Aika Miyake: In Japan, the Sengoku period is the most exciting era for stories on TV and for books and things like that. The house where I live is about twenty minutes away from the castle where the real person that Toranaga is based on was born. The area where I live is famous for three samurai. Their names were Oda Nobunaga, Toyotomi Hideyoshi, and Tokugawa Ieyasu.  Those three samurai are basically from my area, but I never studied history that well. Working on this, I thought, “I think it’s time for me to look back on it.” In the beginning, I was reading a lot of history books and internet pages. It’s very ironic. I moved to the U.S. but doing that made me look back into my roots. It gave me a deeper appreciation and helped me find beauty in my culture.

When you look at the Shogun footage, you see the costumes, the way people lived, and all the poetic language. When I saw all these things, I discovered that I was proud of my people, like my grandmother was. She always loved writing haiku. She has hundreds of notebooks filled with her haiku. I grew up hearing how proud she was about writing them. Those cultures are from 400 and 500 years ago. But I feel connected to it. It’s a profound feeling to be able to have this kind of history. Working on Shogun changed my life.

MF: That might be one of my favorite answers ever. Let’s talk a little bit about the pacing of the show. This is something I didn’t notice at the time, but when I thought back on Shogun, it felt like you didn’t do a lot of intercutting. The scenes completed their intent before you moved on to somewhere else. Yes, things were happening simultaneously, but it wasn’t like you were going back and forth within scenes. You were finishing the thoughts and moving on. That technique helped me as an audience member stay up to speed and not get lost. Can you talk about the pacing of the show? Did you purposely finish a scene before moving on to something else?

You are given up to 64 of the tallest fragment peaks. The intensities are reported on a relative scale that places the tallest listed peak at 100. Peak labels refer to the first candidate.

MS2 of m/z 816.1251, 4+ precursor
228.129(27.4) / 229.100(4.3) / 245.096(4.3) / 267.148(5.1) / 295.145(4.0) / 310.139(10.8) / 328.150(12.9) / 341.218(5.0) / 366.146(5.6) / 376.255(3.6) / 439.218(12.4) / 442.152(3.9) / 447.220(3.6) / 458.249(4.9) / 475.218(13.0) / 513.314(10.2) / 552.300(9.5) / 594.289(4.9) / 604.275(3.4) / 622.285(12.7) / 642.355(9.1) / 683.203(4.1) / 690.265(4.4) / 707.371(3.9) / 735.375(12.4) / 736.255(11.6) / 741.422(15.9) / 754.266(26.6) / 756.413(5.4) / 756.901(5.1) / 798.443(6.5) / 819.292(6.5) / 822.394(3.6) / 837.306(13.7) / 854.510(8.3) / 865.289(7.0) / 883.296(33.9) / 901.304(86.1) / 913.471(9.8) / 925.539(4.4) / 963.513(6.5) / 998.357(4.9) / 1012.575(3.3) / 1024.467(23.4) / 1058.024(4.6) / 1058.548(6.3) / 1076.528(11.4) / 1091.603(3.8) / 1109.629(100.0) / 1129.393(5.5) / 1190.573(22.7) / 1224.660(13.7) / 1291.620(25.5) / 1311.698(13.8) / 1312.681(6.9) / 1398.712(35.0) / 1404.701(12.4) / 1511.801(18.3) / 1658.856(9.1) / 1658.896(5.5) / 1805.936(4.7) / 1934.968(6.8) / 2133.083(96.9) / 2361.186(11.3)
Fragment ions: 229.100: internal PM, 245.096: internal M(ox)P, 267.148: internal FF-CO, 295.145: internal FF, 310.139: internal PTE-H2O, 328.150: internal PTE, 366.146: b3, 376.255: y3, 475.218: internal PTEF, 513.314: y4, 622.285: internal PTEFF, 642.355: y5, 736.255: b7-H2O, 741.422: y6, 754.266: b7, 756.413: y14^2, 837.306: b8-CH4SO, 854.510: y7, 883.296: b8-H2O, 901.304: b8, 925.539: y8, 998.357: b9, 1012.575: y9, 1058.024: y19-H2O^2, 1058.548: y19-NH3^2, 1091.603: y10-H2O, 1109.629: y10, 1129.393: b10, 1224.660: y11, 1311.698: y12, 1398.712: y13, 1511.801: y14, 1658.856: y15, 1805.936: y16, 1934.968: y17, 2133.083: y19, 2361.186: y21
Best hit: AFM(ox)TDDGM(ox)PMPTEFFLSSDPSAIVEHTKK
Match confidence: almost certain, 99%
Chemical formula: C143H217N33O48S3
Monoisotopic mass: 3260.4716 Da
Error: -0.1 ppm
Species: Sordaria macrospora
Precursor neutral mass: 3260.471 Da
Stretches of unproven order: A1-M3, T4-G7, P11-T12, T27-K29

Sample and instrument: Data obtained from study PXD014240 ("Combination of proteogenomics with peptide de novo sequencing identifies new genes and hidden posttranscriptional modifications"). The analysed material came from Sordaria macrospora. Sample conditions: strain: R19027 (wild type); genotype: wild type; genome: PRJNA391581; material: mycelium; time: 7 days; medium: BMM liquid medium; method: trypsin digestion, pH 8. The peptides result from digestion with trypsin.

It’s a profound feeling to be able to have this kind of history. Working on Shogun changed my life.

Aika Miyake: Pacing-wise, I went into cutting the show thinking about it as a pure drama kind of like Game of Thrones. I had that kind of mindset. Quickly, I figured out that Shogun had a little bit more comedy. It was more like Succession. Thinking about it like that was helpful. Comedy pacing needs to have the right timing, and that changed my perspective. It made me cut faster in some parts and to cut slower in others. 

I come from a commercial background. One of my editing styles is that I like to create tension by cutting fast, but then letting it go loose and letting it feel. Sometimes I don’t do it intentionally, but it’s everywhere. My friend pointed that out the other day, and I thought, “That’s true!” 

Maria Gonzales: For me, the pacing was kind of determined by how I viewed the scene and what there was to accent within the scene. There was so much going on in almost every scene. We went from very serious moments to comedic moments. But we stuck to the script. As editors, our job is to represent the script and the story structure. I don’t think we stepped away from any scenes to go into another until episode ten. But even then, I think we ended up undoing that, especially in episode ten. Some of the separated scenes came back together as a singular piece. So I guess there was an overall effort to finish a thought before moving on to something else. 

Aika Miyake: I found the flashbacks to be interesting. We didn’t have a lot of flashbacks in the beginning, but for the audience to understand the story better, we started to experiment with adding in a few flashbacks. I think it helped. It’s hard enough to learn all these new Japanese names and characters. I think the flashbacks helped to guide some of the feelings and stories. 

Maria Gonzales: And many of those flashbacks were scripted. A lot of the teasers are flashbacks, the ones in episodes six, seven, nine, and ten.

MF: We were talking about the different periods of the Japanese language, and we talked about pacing. Let’s talk about John Blackthorne and his adoption of the Japanese language. He seems to be a pretty quick study of Japanese. By the end, he’s pretty good. I don’t recall feeling like I knew exactly what the time jumps were. Was thinking about how quickly Blackthorne adopted the Japanese language something you had to think about?

As editors, our job is to represent the script and the story structure.

Maria Gonzales: It’s something that came up in the cutting room. Sometimes we had to tone it back in terms of his reactions if it felt like, “Oh, he understands exactly what’s going on.” That was a subject in the cutting room. 

Aika Miyake: I remember when, in episode eight, Blackthorne and Yabushige are on the ship going to Osaka. They are speaking on the deck and they don’t quite understand each other, but at the same time, they do. That was one thing where we experimented a lot. In some passes, Blackthorne started to understand Japanese too much. Then in others, he didn’t understand at all. We had to find the right place in the middle that felt correct.